whether USB 2.0 or USB 3.0 can basically be answered as follows:
The speed of USB 2.0 is quite sufficient for MobiFlight and the Homecockpit applications.
Theoretically, USB 2.0 can guarantee data transfer rates of up to 480Mbps. That's about 48 MB / sec. Even the best captain in his cockpit can not move the switches so fast. USB 3.0 transmits up to 5 GBit / s, which is 500 MB / sec, which is 10 times more than USB 2.0
These high speeds are not needed in our hobby for external wiring.
The power supply looks similar. According to the specification for USB 2.0, a current of up to 0.5A or 2.5W can be taken. For USB 3.0 is 0.9A or 4.5W.
Now comes the mandatory ABER: The power supplies, which are delivered for the USB hubs, have a max. Current of 3.5A. Some HUB power supplies deliver only 2.0A of power.
These power supplies are designed so that never all ports on the hub the max. Can supply power, because 10 x 0.5A = 5A and 10 x 0.9A = 9A.
The power of the power supply is designed so that individual ports only temporarily the max. Electricity can or should deliver. A permanent current consumption at the limit can not work.
For the MEGA, it does not matter if it is connected to USB2.0 or 3.0. This does not increase the transmission rate (the MEGA can deliver a maximum of 16 MHz) or the current to be extracted, because the max. Power loss of the MEGA remains independent of USB.
Pizman is so right with his consideration of power consumption!
To the MAX7219 modules. Again, I agree with pizman in principle.
The 7219 module PCBs have a design flaw that affects each time the modules are connected in a chain.
The reason for this is the diode D1 present on the PCB. It serves solely to protect against reverse polarity, which would otherwise inevitably destroy the MAX chip.
The problem with the daisy-chain is that 5V are connected to the 1st module. Through the diode, the 1st module is only operated with 4.3V, since the missing 0.7V drop across the diode. These 4.3V are now forwarded to the next module and thus the second module (identical to module 1) is operated with only 3.6V, since again drop 0.7V across the diode of the second module. At the 3rd module, these 3.6V, diode, only 2.7V !!! The MAX7219 requires a run datasheet but at least 3.4V for trouble-free operation. Thus, the voltage for the 3rd module is no longer enough!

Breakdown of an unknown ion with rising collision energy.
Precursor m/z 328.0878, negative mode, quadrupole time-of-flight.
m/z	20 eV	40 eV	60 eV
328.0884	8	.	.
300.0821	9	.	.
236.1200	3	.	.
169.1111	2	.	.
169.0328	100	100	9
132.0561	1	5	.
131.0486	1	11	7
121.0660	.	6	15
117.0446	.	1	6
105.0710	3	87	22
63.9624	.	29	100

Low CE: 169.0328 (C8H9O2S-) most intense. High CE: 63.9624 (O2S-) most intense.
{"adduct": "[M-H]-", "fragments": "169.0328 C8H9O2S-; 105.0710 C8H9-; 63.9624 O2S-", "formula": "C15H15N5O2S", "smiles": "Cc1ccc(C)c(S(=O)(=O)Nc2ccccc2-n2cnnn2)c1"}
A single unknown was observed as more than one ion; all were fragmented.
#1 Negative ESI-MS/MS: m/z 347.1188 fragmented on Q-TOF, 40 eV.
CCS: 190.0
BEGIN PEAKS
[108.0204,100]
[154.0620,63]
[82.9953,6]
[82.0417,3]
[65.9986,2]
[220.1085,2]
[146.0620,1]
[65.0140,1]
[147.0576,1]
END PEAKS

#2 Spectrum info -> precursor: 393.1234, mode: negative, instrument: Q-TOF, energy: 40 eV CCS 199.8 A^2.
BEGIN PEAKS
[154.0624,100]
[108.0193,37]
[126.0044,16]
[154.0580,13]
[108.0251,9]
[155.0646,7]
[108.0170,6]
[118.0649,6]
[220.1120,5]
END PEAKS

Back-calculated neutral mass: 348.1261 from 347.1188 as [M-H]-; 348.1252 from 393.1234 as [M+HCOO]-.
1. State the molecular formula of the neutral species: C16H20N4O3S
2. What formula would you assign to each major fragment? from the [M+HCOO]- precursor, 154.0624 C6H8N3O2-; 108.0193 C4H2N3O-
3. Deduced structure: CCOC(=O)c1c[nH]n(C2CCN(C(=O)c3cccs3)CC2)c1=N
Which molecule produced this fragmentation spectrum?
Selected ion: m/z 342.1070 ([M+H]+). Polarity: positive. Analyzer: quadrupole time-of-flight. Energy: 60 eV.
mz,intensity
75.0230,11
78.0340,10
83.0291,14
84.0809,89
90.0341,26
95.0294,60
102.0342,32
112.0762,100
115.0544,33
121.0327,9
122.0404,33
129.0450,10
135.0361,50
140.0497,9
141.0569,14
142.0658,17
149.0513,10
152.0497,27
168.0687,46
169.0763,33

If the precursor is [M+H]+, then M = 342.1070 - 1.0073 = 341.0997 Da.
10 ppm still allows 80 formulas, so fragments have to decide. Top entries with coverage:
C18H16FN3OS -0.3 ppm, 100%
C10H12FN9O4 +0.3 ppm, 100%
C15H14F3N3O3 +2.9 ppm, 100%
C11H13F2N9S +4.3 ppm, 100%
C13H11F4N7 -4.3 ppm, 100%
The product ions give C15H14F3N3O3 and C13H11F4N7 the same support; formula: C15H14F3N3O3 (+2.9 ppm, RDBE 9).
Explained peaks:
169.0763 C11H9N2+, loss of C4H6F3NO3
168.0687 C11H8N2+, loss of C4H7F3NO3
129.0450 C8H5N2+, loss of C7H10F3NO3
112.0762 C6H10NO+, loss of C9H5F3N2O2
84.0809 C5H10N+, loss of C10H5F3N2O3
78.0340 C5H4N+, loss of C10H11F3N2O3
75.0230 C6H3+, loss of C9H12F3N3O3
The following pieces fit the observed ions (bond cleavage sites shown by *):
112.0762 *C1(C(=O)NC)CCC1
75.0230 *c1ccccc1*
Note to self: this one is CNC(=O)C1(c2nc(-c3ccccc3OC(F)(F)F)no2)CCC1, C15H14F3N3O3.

The different voltages can already lead to perceiving different brightnesses on the displays. As an external power supply synonymous benefits nothing.
1. Remove the diode D1 from all MAX boards and replace it with a wire jumper. Then the 5V run over board 1 to board 2 to board 3, etc. All boards have the same supply voltage and there are no brightness differences (except those caused by component production)
2. Each board is powered separately with 5V directly and the diode remains on the board. Then all boards run only with 4.3V, but there should be no differences in brightness.
Basically, the brightness of the tubes can be manipulated. On the board there is a resistor in SMD construction with the inscription 104 for 10kOhm. This resistance must not be chosen smaller, it would destroy the MAX chip. I myself exchanged it with my modules and made good experiences with a value of 47kOhm. If you like, you can put a potentiometer (say 250kOhms) in series with the 10kOhm resistor and experiment with it a bit. Then measure the potentiometer and add the 10kOhm. Then use this value.
With these and pizman's hints, you should be able to make a decision whether to use USB 2.0 or 3.0. Likewise, you are able to assess the brightness differences of your displays and determine the cause. The differences in brightness should therefore also be a thing of the past.
Please let us know which type of USB you have chosen and you could solve the problems with your display.
Stephan (Time: UTC+2)